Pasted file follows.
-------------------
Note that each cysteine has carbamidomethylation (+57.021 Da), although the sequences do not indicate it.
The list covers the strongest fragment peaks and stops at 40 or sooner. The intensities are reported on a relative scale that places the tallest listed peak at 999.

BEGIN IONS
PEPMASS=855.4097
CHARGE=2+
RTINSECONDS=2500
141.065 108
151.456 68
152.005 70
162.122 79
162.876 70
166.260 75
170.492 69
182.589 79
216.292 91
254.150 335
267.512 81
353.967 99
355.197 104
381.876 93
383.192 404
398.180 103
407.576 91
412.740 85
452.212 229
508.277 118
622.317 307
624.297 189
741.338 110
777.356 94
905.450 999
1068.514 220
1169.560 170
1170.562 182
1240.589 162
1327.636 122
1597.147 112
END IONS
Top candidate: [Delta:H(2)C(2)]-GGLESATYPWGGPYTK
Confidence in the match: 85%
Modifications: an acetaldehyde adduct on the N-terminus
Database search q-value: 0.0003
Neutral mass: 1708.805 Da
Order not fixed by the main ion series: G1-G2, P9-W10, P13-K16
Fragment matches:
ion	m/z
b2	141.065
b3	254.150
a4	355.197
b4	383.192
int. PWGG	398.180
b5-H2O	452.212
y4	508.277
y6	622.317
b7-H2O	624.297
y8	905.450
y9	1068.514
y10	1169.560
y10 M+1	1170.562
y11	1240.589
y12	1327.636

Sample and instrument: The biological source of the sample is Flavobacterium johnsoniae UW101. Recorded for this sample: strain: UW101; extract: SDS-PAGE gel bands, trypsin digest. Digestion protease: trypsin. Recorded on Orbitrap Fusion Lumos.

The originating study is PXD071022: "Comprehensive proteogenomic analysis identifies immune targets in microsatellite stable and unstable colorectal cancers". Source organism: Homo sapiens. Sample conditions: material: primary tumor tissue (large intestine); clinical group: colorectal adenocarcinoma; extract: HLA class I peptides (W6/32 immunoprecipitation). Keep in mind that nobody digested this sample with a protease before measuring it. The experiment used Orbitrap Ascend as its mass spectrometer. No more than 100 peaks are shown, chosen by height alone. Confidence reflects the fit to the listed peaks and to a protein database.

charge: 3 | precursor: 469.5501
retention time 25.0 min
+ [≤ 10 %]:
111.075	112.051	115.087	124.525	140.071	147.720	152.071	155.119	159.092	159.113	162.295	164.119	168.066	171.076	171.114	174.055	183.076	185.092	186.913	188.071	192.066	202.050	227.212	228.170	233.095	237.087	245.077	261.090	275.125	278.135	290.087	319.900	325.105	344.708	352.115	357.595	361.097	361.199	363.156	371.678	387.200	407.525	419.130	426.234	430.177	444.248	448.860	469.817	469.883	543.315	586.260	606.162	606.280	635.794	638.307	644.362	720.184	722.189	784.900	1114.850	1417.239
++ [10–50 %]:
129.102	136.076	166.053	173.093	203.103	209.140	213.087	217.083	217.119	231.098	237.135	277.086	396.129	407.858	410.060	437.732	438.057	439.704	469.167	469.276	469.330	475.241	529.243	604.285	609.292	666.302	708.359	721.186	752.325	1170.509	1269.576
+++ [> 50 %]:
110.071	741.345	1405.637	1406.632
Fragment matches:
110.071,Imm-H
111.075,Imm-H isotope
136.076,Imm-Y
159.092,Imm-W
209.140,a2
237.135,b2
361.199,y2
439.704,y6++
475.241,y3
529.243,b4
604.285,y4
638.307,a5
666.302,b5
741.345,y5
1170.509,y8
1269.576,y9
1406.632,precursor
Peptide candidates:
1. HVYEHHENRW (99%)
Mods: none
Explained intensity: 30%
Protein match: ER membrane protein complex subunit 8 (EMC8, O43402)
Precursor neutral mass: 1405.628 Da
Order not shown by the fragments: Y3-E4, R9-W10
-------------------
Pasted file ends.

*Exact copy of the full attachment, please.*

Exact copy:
Note that each cysteine has carbamidomethylation (+57.021 Da), although the sequences do not indicate it.
The list covers the strongest fragment peaks and stops at 40 or sooner. The intensities are reported on a relative scale that places the tallest listed peak at 999.

BEGIN IONS
PEPMASS=855.4097
CHARGE=2+
RTINSECONDS=2500
141.065 108
151.456 68
152.005 70
162.122 79
162.876 70
166.260 75
170.492 69
182.589 79
216.292 91
254.150 335
267.512 81
353.967 99
355.197 104
381.876 93
383.192 404
398.180 103
407.576 91
412.740 85
452.212 229
508.277 118
622.317 307
624.297 189
741.338 110
777.356 94
905.450 999
1068.514 220
1169.560 170
1170.562 182
1240.589 162
1327.636 122
1597.147 112
END IONS
Top candidate: [Delta:H(2)C(2)]-GGLESATYPWGGPYTK
Confidence in the match: 85%
Modifications: an acetaldehyde adduct on the N-terminus
Database search q-value: 0.0003
Neutral mass: 1708.805 Da
Order not fixed by the main ion series: G1-G2, P9-W10, P13-K16
Fragment matches:
ion	m/z
b2	141.065
b3	254.150
a4	355.197
b4	383.192
int. PWGG	398.180
b5-H2O	452.212
y4	508.277
y6	622.317
b7-H2O	624.297
y8	905.450
y9	1068.514
y10	1169.560
y10 M+1	1170.562
y11	1240.589
y12	1327.636

Sample and instrument: The biological source of the sample is Flavobacterium johnsoniae UW101. Recorded for this sample: strain: UW101; extract: SDS-PAGE gel bands, trypsin digest. Digestion protease: trypsin. Recorded on Orbitrap Fusion Lumos.

The originating study is PXD071022: "Comprehensive proteogenomic analysis identifies immune targets in microsatellite stable and unstable colorectal cancers". Source organism: Homo sapiens. Sample conditions: material: primary tumor tissue (large intestine); clinical group: colorectal adenocarcinoma; extract: HLA class I peptides (W6/32 immunoprecipitation). Keep in mind that nobody digested this sample with a protease before measuring it. The experiment used Orbitrap Ascend as its mass spectrometer. No more than 100 peaks are shown, chosen by height alone. Confidence reflects the fit to the listed peaks and to a protein database.

charge: 3 | precursor: 469.5501
retention time 25.0 min
+ [≤ 10 %]:
111.075	112.051	115.087	124.525	140.071	147.720	152.071	155.119	159.092	159.113	162.295	164.119	168.066	171.076	171.114	174.055	183.076	185.092	186.913	188.071	192.066	202.050	227.212	228.170	233.095	237.087	245.077	261.090	275.125	278.135	290.087	319.900	325.105	344.708	352.115	357.595	361.097	361.199	363.156	371.678	387.200	407.525	419.130	426.234	430.177	444.248	448.860	469.817	469.883	543.315	586.260	606.162	606.280	635.794	638.307	644.362	720.184	722.189	784.900	1114.850	1417.239
++ [10–50 %]:
129.102	136.076	166.053	173.093	203.103	209.140	213.087	217.083	217.119	231.098	237.135	277.086	396.129	407.858	410.060	437.732	438.057	439.704	469.167	469.276	469.330	475.241	529.243	604.285	609.292	666.302	708.359	721.186	752.325	1170.509	1269.576
+++ [> 50 %]:
110.071	741.345	1405.637	1406.632
Fragment matches:
110.071,Imm-H
111.075,Imm-H isotope
136.076,Imm-Y
159.092,Imm-W
209.140,a2
237.135,b2
361.199,y2
439.704,y6++
475.241,y3
529.243,b4
604.285,y4
638.307,a5
666.302,b5
741.345,y5
1170.509,y8
1269.576,y9
1406.632,precursor
Peptide candidates:
1. HVYEHHENRW (99%)
Mods: none
Explained intensity: 30%
Protein match: ER membrane protein complex subunit 8 (EMC8, O43402)
Precursor neutral mass: 1405.628 Da
Order not shown by the fragments: Y3-E4, R9-W10